insertion of label n at the nth stage, we obtain

1 1)

(

= 1, 1 , 1 n n U n n U n

n R d d

R

= , 1 1,

1

0 =

1           

j n n U j n d j R (3) where ) ( = 1 1 = n node of parent the is k node k U n k n

I

is uniformly distributed on the set {1,2,...,n1}.

Now, let Fn be the sigma-field generated by the first n stages of the increasing

trees. By stochastic growth rule of the random increasing trees and definition of conditional expectation, 1) 1,..., = , | ( = ) |

(Rn n1 E Rn dk,n1 k n

E F

= ( ) , 1 1.

1 0 = 1 1 =

1            

j n k j n k n d j v p R (4)

As our first result, we prove the following theorem.

Theorem 1 We have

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Proof. We have

1 )

( =

) |

( , 1

1

0 = 1

1 = 1

1  

    

 

j n k j

n

k n

n

n d

j v

p R

R

F

E

= ( ) ( , 1) 1

1

1 = 1

0 =

1  

    

 

j n k n

k j

n d

j v p

R

( ) ( 1 1) 1

0 =

1   

    

n j

j

n R

j v p

R

= 1 ( )(2 3) 1

n v p Rn

and then

1. 3) )(2 ( ) ( )

(  1   

n v p R Rn E n E

Also,

1 )

( )

|

( 11

1

0 = 1

1  

     

n

j n

n

n R

j v p R

R

F

E

= 1 ( )(2( 2))(2 1)1.

n v p Rn

Now proof is completed by (2) since R1 =0 and R2 =2.

For a path Pn, Pn := Rn (Pn)=22 (n2)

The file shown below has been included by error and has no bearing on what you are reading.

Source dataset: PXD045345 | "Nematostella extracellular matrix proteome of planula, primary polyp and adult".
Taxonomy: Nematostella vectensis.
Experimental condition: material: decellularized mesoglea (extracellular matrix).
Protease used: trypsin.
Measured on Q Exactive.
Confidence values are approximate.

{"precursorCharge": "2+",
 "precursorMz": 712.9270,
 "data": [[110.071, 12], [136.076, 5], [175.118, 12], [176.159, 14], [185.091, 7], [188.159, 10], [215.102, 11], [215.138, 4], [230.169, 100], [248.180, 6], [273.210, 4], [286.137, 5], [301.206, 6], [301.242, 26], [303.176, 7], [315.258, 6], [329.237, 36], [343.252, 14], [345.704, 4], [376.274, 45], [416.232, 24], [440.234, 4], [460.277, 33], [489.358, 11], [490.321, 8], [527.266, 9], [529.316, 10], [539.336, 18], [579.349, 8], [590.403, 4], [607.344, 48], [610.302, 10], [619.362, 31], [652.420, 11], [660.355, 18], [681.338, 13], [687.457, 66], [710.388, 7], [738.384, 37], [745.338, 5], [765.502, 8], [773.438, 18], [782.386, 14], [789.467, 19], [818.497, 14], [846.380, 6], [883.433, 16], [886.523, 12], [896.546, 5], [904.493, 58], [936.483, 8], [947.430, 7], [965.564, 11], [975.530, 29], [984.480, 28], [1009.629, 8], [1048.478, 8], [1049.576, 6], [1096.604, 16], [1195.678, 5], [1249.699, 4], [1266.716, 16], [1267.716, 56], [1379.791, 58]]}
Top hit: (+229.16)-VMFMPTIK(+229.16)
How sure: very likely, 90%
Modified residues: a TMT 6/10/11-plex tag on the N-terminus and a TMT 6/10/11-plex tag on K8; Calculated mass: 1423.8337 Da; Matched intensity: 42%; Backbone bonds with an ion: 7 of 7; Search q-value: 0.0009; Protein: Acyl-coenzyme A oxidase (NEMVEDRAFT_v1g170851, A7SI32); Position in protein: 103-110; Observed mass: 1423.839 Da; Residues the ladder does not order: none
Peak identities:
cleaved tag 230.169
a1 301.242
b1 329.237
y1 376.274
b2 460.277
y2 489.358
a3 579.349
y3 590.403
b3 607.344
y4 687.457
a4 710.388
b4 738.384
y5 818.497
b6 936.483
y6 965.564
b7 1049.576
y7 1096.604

and for a star Sn,

. 1) ( 1) ( = ) (

:=

 

n

n S R Sn n n

We use the notation D to denote convergence in distribution. If n

n U

d , is the degree of

a random node in a randomly chosen tree of size n, d n D X n

U ,  with [7]

   

    

 

 

      

  

1. :

,

3 2 3

2

3 1

:

, 3 1

1 :

, 2

1

= ) = (

k trees recursive oriented

plane for k

k trees increasing binary

for

k trees recursive for

k X P

k

(5)

(5)

           trees recursive oriented plane for j F trees increasing binary for j H trees recursive for Li X j M j j ), ( 4 ;3), ( 3 1 ), 2 1 ( = ) ( := ) ( E

where Lis(z) is the polylogarithm function,

p n k k n p H

1 = = ) ;

( is the (p1)-th-degree

polynomial of n and

1. , 1) 2)( ( = ) ( 1 =    

j k k k k j F j k

Theorem 2 For n large enough,

1. ) ( 1) ( = ) ( 1 0 =         

j M j n n R j n E

Proof. If we denote by X1 X2 D

 the equality in distribution of random variables X1 and X2,